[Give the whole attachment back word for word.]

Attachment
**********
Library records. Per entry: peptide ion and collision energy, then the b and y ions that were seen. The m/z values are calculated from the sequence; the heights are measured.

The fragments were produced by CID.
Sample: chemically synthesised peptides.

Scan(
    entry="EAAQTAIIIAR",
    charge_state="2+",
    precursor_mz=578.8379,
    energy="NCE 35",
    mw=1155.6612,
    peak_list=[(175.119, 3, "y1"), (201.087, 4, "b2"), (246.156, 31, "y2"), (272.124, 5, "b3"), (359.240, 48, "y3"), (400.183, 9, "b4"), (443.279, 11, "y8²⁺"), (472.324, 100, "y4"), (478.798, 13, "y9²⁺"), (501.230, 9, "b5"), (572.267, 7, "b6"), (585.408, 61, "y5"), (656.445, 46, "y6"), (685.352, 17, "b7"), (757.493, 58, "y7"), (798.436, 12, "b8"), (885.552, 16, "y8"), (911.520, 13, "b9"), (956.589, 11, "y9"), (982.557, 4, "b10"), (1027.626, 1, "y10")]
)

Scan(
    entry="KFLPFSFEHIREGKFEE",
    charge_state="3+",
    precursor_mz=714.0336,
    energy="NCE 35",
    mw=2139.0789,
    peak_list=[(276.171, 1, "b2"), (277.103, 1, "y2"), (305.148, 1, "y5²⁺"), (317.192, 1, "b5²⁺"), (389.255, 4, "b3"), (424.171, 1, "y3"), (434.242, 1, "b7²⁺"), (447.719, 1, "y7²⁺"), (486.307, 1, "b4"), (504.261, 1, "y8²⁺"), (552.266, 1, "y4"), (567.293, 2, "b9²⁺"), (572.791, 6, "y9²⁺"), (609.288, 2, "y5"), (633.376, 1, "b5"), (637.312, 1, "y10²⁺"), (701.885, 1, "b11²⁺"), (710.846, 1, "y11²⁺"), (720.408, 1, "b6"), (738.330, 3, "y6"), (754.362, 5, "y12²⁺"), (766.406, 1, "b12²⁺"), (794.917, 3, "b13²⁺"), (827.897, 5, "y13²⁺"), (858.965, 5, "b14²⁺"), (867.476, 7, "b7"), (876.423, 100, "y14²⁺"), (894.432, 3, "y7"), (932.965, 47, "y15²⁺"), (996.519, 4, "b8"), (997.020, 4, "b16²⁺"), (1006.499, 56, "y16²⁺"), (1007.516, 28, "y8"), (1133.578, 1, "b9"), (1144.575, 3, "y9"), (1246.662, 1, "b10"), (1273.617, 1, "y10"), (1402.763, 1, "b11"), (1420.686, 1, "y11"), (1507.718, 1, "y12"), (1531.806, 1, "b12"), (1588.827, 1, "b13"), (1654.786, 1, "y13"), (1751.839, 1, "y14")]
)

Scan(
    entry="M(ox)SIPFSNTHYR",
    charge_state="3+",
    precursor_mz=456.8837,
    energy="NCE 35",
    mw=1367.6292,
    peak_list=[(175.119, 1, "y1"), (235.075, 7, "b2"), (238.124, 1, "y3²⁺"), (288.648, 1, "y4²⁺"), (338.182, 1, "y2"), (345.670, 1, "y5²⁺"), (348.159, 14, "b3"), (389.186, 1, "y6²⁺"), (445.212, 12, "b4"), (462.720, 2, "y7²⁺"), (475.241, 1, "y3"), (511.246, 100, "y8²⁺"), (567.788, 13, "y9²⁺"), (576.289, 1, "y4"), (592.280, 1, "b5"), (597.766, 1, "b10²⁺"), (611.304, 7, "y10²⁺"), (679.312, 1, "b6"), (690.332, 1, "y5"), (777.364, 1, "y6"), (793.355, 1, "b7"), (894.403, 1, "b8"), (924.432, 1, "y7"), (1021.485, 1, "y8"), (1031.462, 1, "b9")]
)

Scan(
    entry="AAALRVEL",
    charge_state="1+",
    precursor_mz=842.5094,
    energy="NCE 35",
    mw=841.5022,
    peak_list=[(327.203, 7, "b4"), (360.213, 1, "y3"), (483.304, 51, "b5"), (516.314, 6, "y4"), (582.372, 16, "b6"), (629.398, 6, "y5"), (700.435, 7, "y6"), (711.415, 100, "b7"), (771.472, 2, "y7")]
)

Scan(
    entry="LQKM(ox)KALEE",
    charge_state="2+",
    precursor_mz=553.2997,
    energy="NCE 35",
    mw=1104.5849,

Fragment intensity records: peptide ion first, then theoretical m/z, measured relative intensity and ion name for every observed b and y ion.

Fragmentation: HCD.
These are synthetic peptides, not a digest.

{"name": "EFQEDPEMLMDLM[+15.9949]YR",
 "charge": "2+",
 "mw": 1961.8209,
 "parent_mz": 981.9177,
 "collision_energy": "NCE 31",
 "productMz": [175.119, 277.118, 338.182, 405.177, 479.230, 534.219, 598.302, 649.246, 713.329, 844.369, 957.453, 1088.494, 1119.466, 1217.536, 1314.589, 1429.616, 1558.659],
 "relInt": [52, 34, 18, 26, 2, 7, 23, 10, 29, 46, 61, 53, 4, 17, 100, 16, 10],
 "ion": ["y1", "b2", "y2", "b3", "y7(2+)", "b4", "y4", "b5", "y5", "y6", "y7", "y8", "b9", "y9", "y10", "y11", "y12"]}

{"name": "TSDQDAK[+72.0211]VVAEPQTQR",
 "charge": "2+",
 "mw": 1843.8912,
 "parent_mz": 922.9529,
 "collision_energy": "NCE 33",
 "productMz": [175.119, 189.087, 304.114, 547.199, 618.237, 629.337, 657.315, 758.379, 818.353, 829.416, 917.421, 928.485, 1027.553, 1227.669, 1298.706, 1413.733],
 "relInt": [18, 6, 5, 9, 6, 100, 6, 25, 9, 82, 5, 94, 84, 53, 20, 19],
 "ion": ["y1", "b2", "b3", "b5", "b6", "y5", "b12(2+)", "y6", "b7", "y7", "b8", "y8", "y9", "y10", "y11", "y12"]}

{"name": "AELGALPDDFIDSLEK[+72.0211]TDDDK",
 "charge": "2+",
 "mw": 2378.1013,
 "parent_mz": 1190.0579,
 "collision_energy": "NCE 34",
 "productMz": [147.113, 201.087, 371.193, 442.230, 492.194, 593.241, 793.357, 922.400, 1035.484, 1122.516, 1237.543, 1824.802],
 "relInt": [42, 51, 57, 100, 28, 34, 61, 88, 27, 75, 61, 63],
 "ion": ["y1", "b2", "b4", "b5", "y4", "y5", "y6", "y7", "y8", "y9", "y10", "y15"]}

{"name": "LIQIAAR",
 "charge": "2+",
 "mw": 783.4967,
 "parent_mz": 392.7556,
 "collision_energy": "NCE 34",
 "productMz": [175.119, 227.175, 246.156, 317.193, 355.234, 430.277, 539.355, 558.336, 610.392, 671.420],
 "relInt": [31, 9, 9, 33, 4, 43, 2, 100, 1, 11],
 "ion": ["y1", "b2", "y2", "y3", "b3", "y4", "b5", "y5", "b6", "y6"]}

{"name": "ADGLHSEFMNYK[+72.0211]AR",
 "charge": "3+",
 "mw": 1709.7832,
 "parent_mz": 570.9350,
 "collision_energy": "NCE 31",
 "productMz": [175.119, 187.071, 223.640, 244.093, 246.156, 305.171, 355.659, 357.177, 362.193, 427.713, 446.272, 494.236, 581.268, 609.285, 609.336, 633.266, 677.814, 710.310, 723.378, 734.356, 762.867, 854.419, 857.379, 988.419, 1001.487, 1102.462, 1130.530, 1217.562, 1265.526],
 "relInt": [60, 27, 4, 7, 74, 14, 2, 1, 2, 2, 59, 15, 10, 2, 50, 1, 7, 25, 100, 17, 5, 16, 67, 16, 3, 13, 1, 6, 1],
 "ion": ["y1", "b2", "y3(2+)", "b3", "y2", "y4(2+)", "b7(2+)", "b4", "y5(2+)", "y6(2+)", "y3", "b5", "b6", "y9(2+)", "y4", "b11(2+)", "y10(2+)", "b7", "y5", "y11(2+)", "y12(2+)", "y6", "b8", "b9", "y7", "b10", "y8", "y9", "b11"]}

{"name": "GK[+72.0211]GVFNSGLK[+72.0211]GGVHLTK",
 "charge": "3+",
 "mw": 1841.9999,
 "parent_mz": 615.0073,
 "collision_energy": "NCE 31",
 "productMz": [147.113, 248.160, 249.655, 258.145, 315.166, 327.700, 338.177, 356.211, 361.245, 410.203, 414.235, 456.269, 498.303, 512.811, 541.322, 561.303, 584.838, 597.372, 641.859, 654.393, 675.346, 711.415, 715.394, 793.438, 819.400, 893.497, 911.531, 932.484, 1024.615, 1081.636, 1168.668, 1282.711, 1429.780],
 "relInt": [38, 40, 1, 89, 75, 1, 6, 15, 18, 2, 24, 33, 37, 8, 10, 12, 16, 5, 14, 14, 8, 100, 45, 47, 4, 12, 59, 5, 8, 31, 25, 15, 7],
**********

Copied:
Library records. Per entry: peptide ion and collision energy, then the b and y ions that were seen. The m/z values are calculated from the sequence; the heights are measured.

The fragments were produced by CID.
Sample: chemically synthesised peptides.

Scan(
    entry="EAAQTAIIIAR",
    charge_state="2+",
    precursor_mz=578.8379,
    energy="NCE 35",
    mw=1155.6612,
    peak_list=[(175.119, 3, "y1"), (201.087, 4, "b2"), (246.156, 31, "y2"), (272.124, 5, "b3"), (359.240, 48, "y3"), (400.183, 9, "b4"), (443.279, 11, "y8²⁺"), (472.324, 100, "y4"), (478.798, 13, "y9²⁺"), (501.230, 9, "b5"), (572.267, 7, "b6"), (585.408, 61, "y5"), (656.445, 46, "y6"), (685.352, 17, "b7"), (757.493, 58, "y7"), (798.436, 12, "b8"), (885.552, 16, "y8"), (911.520, 13, "b9"), (956.589, 11, "y9"), (982.557, 4, "b10"), (1027.626, 1, "y10")]
)

Scan(
    entry="KFLPFSFEHIREGKFEE",
    charge_state="3+",
    precursor_mz=714.0336,
    energy="NCE 35",
    mw=2139.0789,
    peak_list=[(276.171, 1, "b2"), (277.103, 1, "y2"), (305.148, 1, "y5²⁺"), (317.192, 1, "b5²⁺"), (389.255, 4, "b3"), (424.171, 1, "y3"), (434.242, 1, "b7²⁺"), (447.719, 1, "y7²⁺"), (486.307, 1, "b4"), (504.261, 1, "y8²⁺"), (552.266, 1, "y4"), (567.293, 2, "b9²⁺"), (572.791, 6, "y9²⁺"), (609.288, 2, "y5"), (633.376, 1, "b5"), (637.312, 1, "y10²⁺"), (701.885, 1, "b11²⁺"), (710.846, 1, "y11²⁺"), (720.408, 1, "b6"), (738.330, 3, "y6"), (754.362, 5, "y12²⁺"), (766.406, 1, "b12²⁺"), (794.917, 3, "b13²⁺"), (827.897, 5, "y13²⁺"), (858.965, 5, "b14²⁺"), (867.476, 7, "b7"), (876.423, 100, "y14²⁺"), (894.432, 3, "y7"), (932.965, 47, "y15²⁺"), (996.519, 4, "b8"), (997.020, 4, "b16²⁺"), (1006.499, 56, "y16²⁺"), (1007.516, 28, "y8"), (1133.578, 1, "b9"), (1144.575, 3, "y9"), (1246.662, 1, "b10"), (1273.617, 1, "y10"), (1402.763, 1, "b11"), (1420.686, 1, "y11"), (1507.718, 1, "y12"), (1531.806, 1, "b12"), (1588.827, 1, "b13"), (1654.786, 1, "y13"), (1751.839, 1, "y14")]
)

Scan(
    entry="M(ox)SIPFSNTHYR",
    charge_state="3+",
    precursor_mz=456.8837,
    energy="NCE 35",
    mw=1367.6292,
    peak_list=[(175.119, 1, "y1"), (235.075, 7, "b2"), (238.124, 1, "y3²⁺"), (288.648, 1, "y4²⁺"), (338.182, 1, "y2"), (345.670, 1, "y5²⁺"), (348.159, 14, "b3"), (389.186, 1, "y6²⁺"), (445.212, 12, "b4"), (462.720, 2, "y7²⁺"), (475.241, 1, "y3"), (511.246, 100, "y8²⁺"), (567.788, 13, "y9²⁺"), (576.289, 1, "y4"), (592.280, 1, "b5"), (597.766, 1, "b10²⁺"), (611.304, 7, "y10²⁺"), (679.312, 1, "b6"), (690.332, 1, "y5"), (777.364, 1, "y6"), (793.355, 1, "b7"), (894.403, 1, "b8"), (924.432, 1, "y7"), (1021.485, 1, "y8"), (1031.462, 1, "b9")]
)

Scan(
    entry="AAALRVEL",
    charge_state="1+",
    precursor_mz=842.5094,
    energy="NCE 35",
    mw=841.5022,
    peak_list=[(327.203, 7, "b4"), (360.213, 1, "y3"), (483.304, 51, "b5"), (516.314, 6, "y4"), (582.372, 16, "b6"), (629.398, 6, "y5"), (700.435, 7, "y6"), (711.415, 100, "b7"), (771.472, 2, "y7")]
)

Scan(
    entry="LQKM(ox)KALEE",
    charge_state="2+",
    precursor_mz=553.2997,
    energy="NCE 35",
    mw=1104.5849,

Fragment intensity records: peptide ion first, then theoretical m/z, measured relative intensity and ion name for every observed b and y ion.

Fragmentation: HCD.
These are synthetic peptides, not a digest.

{"name": "EFQEDPEMLMDLM[+15.9949]YR",
 "charge": "2+",
 "mw": 1961.8209,
 "parent_mz": 981.9177,
 "collision_energy": "NCE 31",
 "productMz": [175.119, 277.118, 338.182, 405.177, 479.230, 534.219, 598.302, 649.246, 713.329, 844.369, 957.453, 1088.494, 1119.466, 1217.536, 1314.589, 1429.616, 1558.659],
 "relInt": [52, 34, 18, 26, 2, 7, 23, 10, 29, 46, 61, 53, 4, 17, 100, 16, 10],
 "ion": ["y1", "b2", "y2", "b3", "y7(2+)", "b4", "y4", "b5", "y5", "y6", "y7", "y8", "b9", "y9", "y10", "y11", "y12"]}

{"name": "TSDQDAK[+72.0211]VVAEPQTQR",
 "charge": "2+",
 "mw": 1843.8912,
 "parent_mz": 922.9529,
 "collision_energy": "NCE 33",
 "productMz": [175.119, 189.087, 304.114, 547.199, 618.237, 629.337, 657.315, 758.379, 818.353, 829.416, 917.421, 928.485, 1027.553, 1227.669, 1298.706, 1413.733],
 "relInt": [18, 6, 5, 9, 6, 100, 6, 25, 9, 82, 5, 94, 84, 53, 20, 19],
 "ion": ["y1", "b2", "b3", "b5", "b6", "y5", "b12(2+)", "y6", "b7", "y7", "b8", "y8", "y9", "y10", "y11", "y12"]}

{"name": "AELGALPDDFIDSLEK[+72.0211]TDDDK",
 "charge": "2+",
 "mw": 2378.1013,
 "parent_mz": 1190.0579,
 "collision_energy": "NCE 34",
 "productMz": [147.113, 201.087, 371.193, 442.230, 492.194, 593.241, 793.357, 922.400, 1035.484, 1122.516, 1237.543, 1824.802],
 "relInt": [42, 51, 57, 100, 28, 34, 61, 88, 27, 75, 61, 63],
 "ion": ["y1", "b2", "b4", "b5", "y4", "y5", "y6", "y7", "y8", "y9", "y10", "y15"]}

{"name": "LIQIAAR",
 "charge": "2+",
 "mw": 783.4967,
 "parent_mz": 392.7556,
 "collision_energy": "NCE 34",
 "productMz": [175.119, 227.175, 246.156, 317.193, 355.234, 430.277, 539.355, 558.336, 610.392, 671.420],
 "relInt": [31, 9, 9, 33, 4, 43, 2, 100, 1, 11],
 "ion": ["y1", "b2", "y2", "y3", "b3", "y4", "b5", "y5", "b6", "y6"]}

{"name": "ADGLHSEFMNYK[+72.0211]AR",
 "charge": "3+",
 "mw": 1709.7832,
 "parent_mz": 570.9350,
 "collision_energy": "NCE 31",
 "productMz": [175.119, 187.071, 223.640, 244.093, 246.156, 305.171, 355.659, 357.177, 362.193, 427.713, 446.272, 494.236, 581.268, 609.285, 609.336, 633.266, 677.814, 710.310, 723.378, 734.356, 762.867, 854.419, 857.379, 988.419, 1001.487, 1102.462, 1130.530, 1217.562, 1265.526],
 "relInt": [60, 27, 4, 7, 74, 14, 2, 1, 2, 2, 59, 15, 10, 2, 50, 1, 7, 25, 100, 17, 5, 16, 67, 16, 3, 13, 1, 6, 1],
 "ion": ["y1", "b2", "y3(2+)", "b3", "y2", "y4(2+)", "b7(2+)", "b4", "y5(2+)", "y6(2+)", "y3", "b5", "b6", "y9(2+)", "y4", "b11(2+)", "y10(2+)", "b7", "y5", "y11(2+)", "y12(2+)", "y6", "b8", "b9", "y7", "b10", "y8", "y9", "b11"]}

{"name": "GK[+72.0211]GVFNSGLK[+72.0211]GGVHLTK",
 "charge": "3+",
 "mw": 1841.9999,
 "parent_mz": 615.0073,
 "collision_energy": "NCE 31",
 "productMz": [147.113, 248.160, 249.655, 258.145, 315.166, 327.700, 338.177, 356.211, 361.245, 410.203, 414.235, 456.269, 498.303, 512.811, 541.322, 561.303, 584.838, 597.372, 641.859, 654.393, 675.346, 711.415, 715.394, 793.438, 819.400, 893.497, 911.531, 932.484, 1024.615, 1081.636, 1168.668, 1282.711, 1429.780],
 "relInt": [38, 40, 1, 89, 75, 1, 6, 15, 18, 2, 24, 33, 37, 8, 10, 12, 16, 5, 14, 14, 8, 100, 45, 47, 4, 12, 59, 5, 8, 31, 25, 15, 7],